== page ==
I don’t have a lot of fears, but heights do give me that sickening sensation in my stomach. You, too? I haven’t allowed this feeling to stop me from trying things, though, so I have parasailed in the Bahamas (but honestly, hated every minute), visited the Grand Canyon (both hands on the rail), and climbed the Eiffel Tower at night (left with stronger memories of that nauseous feeling than the sought-after views). Rollercoasters (some of them) are a yes for me, but the rest — skydiving, bungee jumping and zip lining – I’ve taken them completely off the table. There’s no joy for me, and that pit in the gut makes them just not worth it.
So, naturally all of this weighed on my mind during the planning of a Devine + Partners team-building day in May at the Philadelphia Outward Bound School in East Fairmount Park. D+P works with Outward Bound, assisting with public relations and brand building, so I knew of their high-in-the-sky challenges in the trees, but had mercifully managed to miss the previous office outing to their Wissahickon Valley Park High Ropes Course. It was not to be this year.
Gathered on the lawn, the day started easily enough. I stood in front of Brianna and believed she would catch me when I fell back, and she did.
We all worked together as a group to lift Jay high in the air and he trusted us not to drop him. We didn’t.
Already a team that, in my opinion, works very well together, we flew through these exercises brilliantly, and found ourselves suiting up in our harnesses for the high ropes.
I knew mind over matter would be in play for me, and felt confident that, like my colleagues, I would succeed at this challenge…until I saw the very tall pole in the middle of the forest. A ladder leaned against it, but that only got you halfway up. Staples for stepping followed, and then, at the top, a round standing platform that, by the way, rotated (to make it easier for you to turn around once you reached the summit).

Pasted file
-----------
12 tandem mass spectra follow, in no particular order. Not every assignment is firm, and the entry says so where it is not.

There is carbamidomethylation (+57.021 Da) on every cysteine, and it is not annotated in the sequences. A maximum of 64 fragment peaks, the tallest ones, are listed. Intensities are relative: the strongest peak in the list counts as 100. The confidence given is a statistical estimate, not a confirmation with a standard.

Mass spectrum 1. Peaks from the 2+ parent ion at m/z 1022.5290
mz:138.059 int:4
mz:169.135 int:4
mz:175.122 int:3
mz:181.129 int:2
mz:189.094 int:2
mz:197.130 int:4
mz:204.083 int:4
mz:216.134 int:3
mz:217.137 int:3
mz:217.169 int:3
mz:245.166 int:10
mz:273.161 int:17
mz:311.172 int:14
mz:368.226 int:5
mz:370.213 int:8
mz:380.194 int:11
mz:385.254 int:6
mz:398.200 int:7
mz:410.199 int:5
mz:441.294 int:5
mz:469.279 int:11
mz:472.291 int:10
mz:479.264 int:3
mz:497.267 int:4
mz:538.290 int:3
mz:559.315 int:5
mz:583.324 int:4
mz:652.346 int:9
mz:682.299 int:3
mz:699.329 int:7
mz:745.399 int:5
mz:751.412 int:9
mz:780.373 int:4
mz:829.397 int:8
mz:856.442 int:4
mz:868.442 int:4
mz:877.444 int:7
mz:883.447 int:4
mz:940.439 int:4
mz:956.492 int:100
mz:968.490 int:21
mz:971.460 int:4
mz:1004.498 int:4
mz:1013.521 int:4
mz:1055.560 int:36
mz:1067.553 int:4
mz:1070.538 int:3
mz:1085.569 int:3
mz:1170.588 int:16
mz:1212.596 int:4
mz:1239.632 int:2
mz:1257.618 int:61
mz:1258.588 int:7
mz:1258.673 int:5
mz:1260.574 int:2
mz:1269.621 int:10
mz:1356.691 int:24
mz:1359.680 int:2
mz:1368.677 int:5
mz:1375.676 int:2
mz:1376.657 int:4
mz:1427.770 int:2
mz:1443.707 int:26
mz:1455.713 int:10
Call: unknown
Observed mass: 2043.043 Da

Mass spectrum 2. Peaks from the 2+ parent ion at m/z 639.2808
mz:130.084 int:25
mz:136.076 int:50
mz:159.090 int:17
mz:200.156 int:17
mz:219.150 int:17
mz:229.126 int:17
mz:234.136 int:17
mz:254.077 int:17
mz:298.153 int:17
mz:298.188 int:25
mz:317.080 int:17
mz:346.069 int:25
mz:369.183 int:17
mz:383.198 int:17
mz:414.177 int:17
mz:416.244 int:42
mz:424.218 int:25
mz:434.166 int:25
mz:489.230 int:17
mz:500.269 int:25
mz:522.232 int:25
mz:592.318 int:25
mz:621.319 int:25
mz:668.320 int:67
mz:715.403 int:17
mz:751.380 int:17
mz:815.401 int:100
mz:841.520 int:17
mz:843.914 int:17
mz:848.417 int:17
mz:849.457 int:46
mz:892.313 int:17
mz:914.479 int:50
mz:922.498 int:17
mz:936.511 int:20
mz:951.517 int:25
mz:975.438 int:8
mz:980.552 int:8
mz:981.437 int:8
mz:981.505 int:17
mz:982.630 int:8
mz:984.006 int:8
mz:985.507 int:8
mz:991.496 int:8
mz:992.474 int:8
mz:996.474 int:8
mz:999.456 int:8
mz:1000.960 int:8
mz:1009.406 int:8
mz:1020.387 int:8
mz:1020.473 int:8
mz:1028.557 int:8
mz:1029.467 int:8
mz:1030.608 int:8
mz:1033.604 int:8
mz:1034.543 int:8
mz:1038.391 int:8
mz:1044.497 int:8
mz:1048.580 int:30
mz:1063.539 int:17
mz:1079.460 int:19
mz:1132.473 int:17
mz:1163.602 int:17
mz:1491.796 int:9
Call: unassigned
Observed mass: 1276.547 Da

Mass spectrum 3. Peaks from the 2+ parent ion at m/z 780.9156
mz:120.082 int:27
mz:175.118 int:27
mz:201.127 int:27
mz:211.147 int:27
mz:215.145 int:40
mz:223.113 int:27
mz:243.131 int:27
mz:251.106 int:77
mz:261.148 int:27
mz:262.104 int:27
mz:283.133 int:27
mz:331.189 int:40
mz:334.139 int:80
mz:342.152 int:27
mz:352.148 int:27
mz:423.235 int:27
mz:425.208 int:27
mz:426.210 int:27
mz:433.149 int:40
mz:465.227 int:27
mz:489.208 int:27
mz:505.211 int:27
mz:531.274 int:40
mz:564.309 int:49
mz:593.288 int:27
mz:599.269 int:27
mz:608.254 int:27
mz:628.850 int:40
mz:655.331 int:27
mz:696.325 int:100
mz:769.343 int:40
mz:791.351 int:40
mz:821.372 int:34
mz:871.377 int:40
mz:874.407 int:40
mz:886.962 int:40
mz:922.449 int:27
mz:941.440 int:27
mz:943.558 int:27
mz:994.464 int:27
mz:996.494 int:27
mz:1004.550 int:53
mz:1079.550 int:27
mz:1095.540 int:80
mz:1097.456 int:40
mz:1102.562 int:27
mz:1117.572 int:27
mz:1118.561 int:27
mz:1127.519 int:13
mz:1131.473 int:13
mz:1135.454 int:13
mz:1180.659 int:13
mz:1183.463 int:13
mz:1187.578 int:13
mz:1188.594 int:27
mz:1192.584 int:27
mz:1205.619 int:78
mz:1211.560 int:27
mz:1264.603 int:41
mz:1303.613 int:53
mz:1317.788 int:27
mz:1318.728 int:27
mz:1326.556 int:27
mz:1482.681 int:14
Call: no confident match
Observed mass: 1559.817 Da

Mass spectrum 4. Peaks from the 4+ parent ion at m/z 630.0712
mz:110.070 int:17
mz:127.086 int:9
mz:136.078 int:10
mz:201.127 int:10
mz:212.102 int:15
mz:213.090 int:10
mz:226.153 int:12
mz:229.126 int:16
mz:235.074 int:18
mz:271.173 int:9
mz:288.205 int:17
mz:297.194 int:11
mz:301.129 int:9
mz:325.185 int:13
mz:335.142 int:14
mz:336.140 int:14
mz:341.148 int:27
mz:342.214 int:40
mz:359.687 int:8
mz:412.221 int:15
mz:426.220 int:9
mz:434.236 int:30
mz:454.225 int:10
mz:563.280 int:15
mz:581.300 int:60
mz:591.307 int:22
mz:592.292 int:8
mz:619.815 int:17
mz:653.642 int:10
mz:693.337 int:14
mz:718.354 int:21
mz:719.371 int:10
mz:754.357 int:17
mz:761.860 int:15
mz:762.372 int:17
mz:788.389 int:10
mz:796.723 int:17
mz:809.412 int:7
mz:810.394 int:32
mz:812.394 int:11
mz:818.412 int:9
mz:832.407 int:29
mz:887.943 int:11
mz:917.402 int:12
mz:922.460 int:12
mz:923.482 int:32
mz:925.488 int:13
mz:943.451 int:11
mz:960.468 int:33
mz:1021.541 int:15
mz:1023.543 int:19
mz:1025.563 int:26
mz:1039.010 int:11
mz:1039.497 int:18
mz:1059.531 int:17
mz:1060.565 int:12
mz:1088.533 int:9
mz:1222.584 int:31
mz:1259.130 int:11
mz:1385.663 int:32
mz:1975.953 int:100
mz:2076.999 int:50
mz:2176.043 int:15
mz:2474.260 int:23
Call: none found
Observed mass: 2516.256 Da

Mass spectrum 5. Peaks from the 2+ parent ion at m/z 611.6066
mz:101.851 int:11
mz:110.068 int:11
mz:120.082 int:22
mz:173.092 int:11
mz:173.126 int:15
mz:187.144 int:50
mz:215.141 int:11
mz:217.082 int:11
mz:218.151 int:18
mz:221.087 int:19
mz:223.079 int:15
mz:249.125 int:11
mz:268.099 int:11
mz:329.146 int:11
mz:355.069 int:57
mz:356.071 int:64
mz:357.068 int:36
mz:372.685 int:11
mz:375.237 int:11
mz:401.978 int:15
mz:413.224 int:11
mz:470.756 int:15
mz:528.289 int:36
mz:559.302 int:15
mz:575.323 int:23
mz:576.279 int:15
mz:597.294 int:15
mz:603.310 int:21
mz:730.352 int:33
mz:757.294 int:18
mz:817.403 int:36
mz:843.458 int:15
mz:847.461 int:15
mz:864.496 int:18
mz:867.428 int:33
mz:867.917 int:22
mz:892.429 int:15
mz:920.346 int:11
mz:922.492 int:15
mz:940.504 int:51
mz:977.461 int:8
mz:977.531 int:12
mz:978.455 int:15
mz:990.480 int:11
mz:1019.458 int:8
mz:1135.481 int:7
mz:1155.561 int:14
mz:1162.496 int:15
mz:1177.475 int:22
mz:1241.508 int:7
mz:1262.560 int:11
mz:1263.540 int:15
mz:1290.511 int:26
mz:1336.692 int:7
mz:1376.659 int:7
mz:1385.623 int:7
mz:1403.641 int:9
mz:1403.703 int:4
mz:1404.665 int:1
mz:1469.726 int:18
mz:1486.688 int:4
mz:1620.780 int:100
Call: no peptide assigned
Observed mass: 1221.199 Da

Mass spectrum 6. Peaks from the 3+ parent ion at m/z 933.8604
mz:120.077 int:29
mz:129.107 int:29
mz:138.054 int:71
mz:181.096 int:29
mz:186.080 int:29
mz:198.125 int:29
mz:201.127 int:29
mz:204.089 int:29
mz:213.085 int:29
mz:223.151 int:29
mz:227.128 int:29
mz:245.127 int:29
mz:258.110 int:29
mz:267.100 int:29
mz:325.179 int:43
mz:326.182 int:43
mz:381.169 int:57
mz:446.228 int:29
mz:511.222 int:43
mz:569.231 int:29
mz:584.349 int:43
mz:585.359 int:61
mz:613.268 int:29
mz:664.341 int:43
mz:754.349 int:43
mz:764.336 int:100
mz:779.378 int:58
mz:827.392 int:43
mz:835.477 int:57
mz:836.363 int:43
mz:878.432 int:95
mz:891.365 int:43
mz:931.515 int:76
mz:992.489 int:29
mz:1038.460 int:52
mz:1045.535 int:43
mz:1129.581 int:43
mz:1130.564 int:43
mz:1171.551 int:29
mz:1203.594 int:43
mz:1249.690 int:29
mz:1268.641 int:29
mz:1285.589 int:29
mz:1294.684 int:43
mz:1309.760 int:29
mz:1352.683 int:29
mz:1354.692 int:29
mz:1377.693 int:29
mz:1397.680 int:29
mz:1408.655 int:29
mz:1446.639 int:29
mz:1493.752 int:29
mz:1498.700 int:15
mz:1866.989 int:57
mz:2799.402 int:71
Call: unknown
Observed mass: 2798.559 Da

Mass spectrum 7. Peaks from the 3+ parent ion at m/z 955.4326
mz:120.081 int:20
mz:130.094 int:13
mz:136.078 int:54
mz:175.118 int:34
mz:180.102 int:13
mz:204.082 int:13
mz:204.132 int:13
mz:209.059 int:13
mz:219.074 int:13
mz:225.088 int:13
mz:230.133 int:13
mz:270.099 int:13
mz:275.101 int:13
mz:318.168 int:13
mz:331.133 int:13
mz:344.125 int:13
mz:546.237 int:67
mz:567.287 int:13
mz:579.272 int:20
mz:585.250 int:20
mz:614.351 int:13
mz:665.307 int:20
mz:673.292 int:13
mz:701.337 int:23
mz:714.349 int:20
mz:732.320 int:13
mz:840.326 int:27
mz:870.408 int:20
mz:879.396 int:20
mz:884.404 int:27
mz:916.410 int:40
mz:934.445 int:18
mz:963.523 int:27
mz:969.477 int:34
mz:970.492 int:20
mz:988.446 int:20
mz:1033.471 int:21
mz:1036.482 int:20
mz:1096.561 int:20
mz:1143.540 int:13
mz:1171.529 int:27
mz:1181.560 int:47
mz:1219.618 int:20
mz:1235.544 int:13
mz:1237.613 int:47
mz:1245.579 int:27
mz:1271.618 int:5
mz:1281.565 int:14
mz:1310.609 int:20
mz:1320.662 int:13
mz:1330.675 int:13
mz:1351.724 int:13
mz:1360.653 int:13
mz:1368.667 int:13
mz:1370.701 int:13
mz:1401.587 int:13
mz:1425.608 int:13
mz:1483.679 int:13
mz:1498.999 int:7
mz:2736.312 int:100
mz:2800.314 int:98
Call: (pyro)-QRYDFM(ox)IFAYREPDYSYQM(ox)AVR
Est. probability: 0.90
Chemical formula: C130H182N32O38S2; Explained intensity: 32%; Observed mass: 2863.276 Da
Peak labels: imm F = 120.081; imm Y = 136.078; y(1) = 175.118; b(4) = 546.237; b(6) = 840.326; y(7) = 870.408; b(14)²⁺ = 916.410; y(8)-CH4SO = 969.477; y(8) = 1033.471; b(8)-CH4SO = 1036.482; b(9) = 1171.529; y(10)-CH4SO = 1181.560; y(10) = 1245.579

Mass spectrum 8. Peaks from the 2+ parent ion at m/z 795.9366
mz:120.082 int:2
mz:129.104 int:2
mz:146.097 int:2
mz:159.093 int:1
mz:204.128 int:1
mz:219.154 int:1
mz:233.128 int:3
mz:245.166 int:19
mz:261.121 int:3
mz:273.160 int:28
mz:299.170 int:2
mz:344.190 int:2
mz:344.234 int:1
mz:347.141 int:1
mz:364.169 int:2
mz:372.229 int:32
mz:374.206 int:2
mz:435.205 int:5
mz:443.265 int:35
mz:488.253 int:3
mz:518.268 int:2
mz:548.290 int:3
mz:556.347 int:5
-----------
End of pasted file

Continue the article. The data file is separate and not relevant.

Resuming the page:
The knot in my stomach was firmly in place and all of the positive self-talk, inside my own head and coming from my supportive teammates, was silenced by thoughts such as, “There’s no way.” I was pretty petrified.
The team tried their best to be helpful. “Go first so you don’t have to think about it. Don’t go last.” We settled on the middle, which gave me time to watch a few other first-timers be successful and learn from watching. I approached the task confidently, trying my best to trick the doubts in my head. As instructed by our amazing leader, Jen, I checked that my crew was ready with firm grasps on the ropes that would support me, and began the ascent.
I surprised myself by making it past the ladder onto the staples to climb the pole, and then surprised my crew, I think, by being completely frozen somewhere shy of the top. All of the encouragement being shouted from below could not make my leg leave the safety of the staple. I told myself to breathe, and I did deeply. I told myself to look around at the treetops. They were pretty, and I realized that it wasn’t the height that was bothering me here, it was the idea of letting go of the pole with my hands, and stepping away from the staple with my foot, in order to place my foot on the platform and stand up.